W6OQI FMT Methodology
This is a picture of
the off-air frequency measuring setup used at W6OQI.
The scope on top is used for zero beating.
Under the scope are two HP Z3801A GPS receivers.
Below the GPS receivers is a Spectracom WWVB receiver that has everything
inside disconnected except for the power supply and the five output distribution
amp. The output of one of the GPS
receivers feeds the input of the five output distribution amplifier.
One of the outputs from the distribution amplifier feeds the external
reference input of the HP 3586B selective level meter.
Another output feeds the external reference input of the HP 3336B signal
generator. Below the Spectracom
WWVB receiver is an audio distribution amplifier not related to frequency
measuring. Below the audio
distribution amplifier is a Dovetron RTTY demodulator that also is not related
to frequency measuring. Below the
Dovetron is a video patchbay that is used for patching the output of the GPS
receivers and the HP 3336B signal generator.
When transmitting a FMT the output of the HP 3336B is patched to the
input of a more than 50 year old Johnson Viking I that in turn feeds, via a 6 dB
attenuator, an Icom PW-1 driven to 500 Watts output.
At the bottom of the rack is the HP 3856B selective level meter. Above this is the HP 3336B signal generator.
In the picture the output of the signal generator is patched into the
horizontal input of the oscilloscope via the patch bay.
frequency standard is GPS referenced using two, HP Z3801A GPS receivers with a
10 MHz output. Both receivers are
running off a common antenna.
learned my methodology from Burt Weiner, K6OQK, and as Burt explains, ďFor the
FMTs I use a GPS referenced HP-3586B as my receiver. The conversion oscillators
within the HP-3586 are derived from the time base. This means that for an
incoming signal that is exactly on the "tuned-to" frequency of the
receiver, the resultant I.F. will be exactly 15,625.000 Hz. I've added a
pick-off point for the receiver's 15,625 Hz I.F. that I can feed to one side of
an oscilloscope and at the same time to Spectrum Lab that runs on my Laptop
computer. Spectrum Lab has also been calibrated to this laptop. The other side
of the oscilloscope is fed with a GPS referenced HP-3336A precision signal
generator, which coincidentally is the companion generator for the HP-3586
series instruments. The signal generator is then set to 15,625.00 Hz to produce
a 1:1 Lissajou display on the oscilloscope.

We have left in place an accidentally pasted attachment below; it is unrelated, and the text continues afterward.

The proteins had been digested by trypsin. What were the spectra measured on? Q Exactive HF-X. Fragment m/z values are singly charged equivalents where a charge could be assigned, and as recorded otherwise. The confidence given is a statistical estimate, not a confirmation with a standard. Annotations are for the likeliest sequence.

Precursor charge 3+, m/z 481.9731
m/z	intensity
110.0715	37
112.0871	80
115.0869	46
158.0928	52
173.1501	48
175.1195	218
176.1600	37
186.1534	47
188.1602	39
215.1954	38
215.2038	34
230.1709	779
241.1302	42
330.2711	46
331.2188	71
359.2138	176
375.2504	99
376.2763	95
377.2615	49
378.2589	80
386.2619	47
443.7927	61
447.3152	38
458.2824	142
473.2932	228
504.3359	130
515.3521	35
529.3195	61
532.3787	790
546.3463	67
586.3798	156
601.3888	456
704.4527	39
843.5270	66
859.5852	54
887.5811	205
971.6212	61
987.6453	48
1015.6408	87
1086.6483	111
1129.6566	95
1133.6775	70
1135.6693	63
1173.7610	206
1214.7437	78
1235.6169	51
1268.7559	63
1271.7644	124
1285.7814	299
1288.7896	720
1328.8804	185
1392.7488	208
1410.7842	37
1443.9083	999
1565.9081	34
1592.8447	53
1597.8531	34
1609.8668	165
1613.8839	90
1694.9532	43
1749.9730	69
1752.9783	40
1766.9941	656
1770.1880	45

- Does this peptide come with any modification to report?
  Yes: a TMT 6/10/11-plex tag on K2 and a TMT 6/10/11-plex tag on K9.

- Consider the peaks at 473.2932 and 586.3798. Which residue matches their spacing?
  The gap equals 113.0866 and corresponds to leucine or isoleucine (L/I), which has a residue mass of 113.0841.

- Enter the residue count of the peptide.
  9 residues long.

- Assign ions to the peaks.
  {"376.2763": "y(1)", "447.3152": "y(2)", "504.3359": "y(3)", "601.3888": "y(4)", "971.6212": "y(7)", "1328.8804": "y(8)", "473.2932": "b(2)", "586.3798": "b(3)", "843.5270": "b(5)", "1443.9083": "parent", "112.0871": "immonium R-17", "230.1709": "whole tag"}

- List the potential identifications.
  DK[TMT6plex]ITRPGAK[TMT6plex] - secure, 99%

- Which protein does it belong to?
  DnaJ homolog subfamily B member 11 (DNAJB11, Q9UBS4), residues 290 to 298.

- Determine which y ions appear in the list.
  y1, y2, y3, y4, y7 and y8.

of the conversion scheme used in the HP-3586B, the I.F. error is in the opposite
direction of the incoming signal's error. By using this I.F. method I have
totally removed the steps and the need to calibrate around the Product Detector
and its 1850 Hz tone errors.
I start by presetting my receiverís memories to the FMTís published frequencies as well as the receiver parameters I want to start with. Since Iíve recently started using the time-averaged results from spectrum Lab for measurements over long paths, I want to get as close to the correct frequency as soon as I can in order to give Spectrum Lab as much time as possible to time-average the signal without my tuning the receiver.
soon as I hear the FMT stationís CW Call-Up announcement I immediately begin
to tune the HP-3586B receiver, starting with the 3.1 kHz bandwidth, first in 10
Hz steps and then as I get closer I to the actual frequency I reduce the
frequency steps to 1 Hz and reduce the I.F. bandwidth of the HP-3586B to 400 Hz
and eventually to the 20 Hz bandwidth position, all the time homing in to
produce as close to a 1:1 stationary Lissajou as possible. Using the
oscilloscope and the Lissajou I can usually get within 1 Hz or very close to 1
Hz during the CW Call-Up announcement.
reason I personally prefer to use 1 Hz steps is that it is much easier for me to
quickly work with whole numbers than fractional or decimal numbers. Once the
receiver is tuned to the nearest whole cycle (Hz) I can move the HP-3336Aís
frequency in milliHertz steps to make the Lissajou pattern stand still -
something that can rarely be accomplished in a actual FMT over a long path due
to Doppler shift. The receiverís 15,625.00 Hz I.F. is also monitored using the
waterfall display of Spectrum Lab set for +/- 5 Hz of the 15,625 Hz center
frequency. This allows me to time average the incoming signal's frequency for
the duration of the FMT's key down period.
an example: If the HP-3586 receiver ends up tuned to 3,555,654.0 Hz to produce
the closest to a 1:1 stationary display then I know I am within 1 Hz. I can then
move the HP-3336A generator to try and make the Lissajou stand still. If the
HP-3336A ends up being 15,624.33, then I know the error is 0.67 Hz (15,625.00 Hz
-15,624.33 Hz = -0.67 Hz) (corrected to a +0.67 Hz because of the conversion
direction) as received at that moment. If Spectrum Lab and the Lissajou agree
over the three-minute key down period it's a miracle. Depending on the direction
of the error I will either add or subtract that I.F. error to the
"tuned-to" frequency of the HP-3586B. In this example the measured
frequency is 3,555,654.67 Hz.
that with this method, tuning the 3336A does not affect the operation or
accuracy of Spectrum Labís time averaging of the frequency.
Once the HP-3586B is tuned and left alone, the HP-3336A and the
oscilloscope and Spectrum Lab are two separate and unrelated processes.Ē
I am lucky and this all works well giving a close measurement result.
Marvin Collins, W6OQI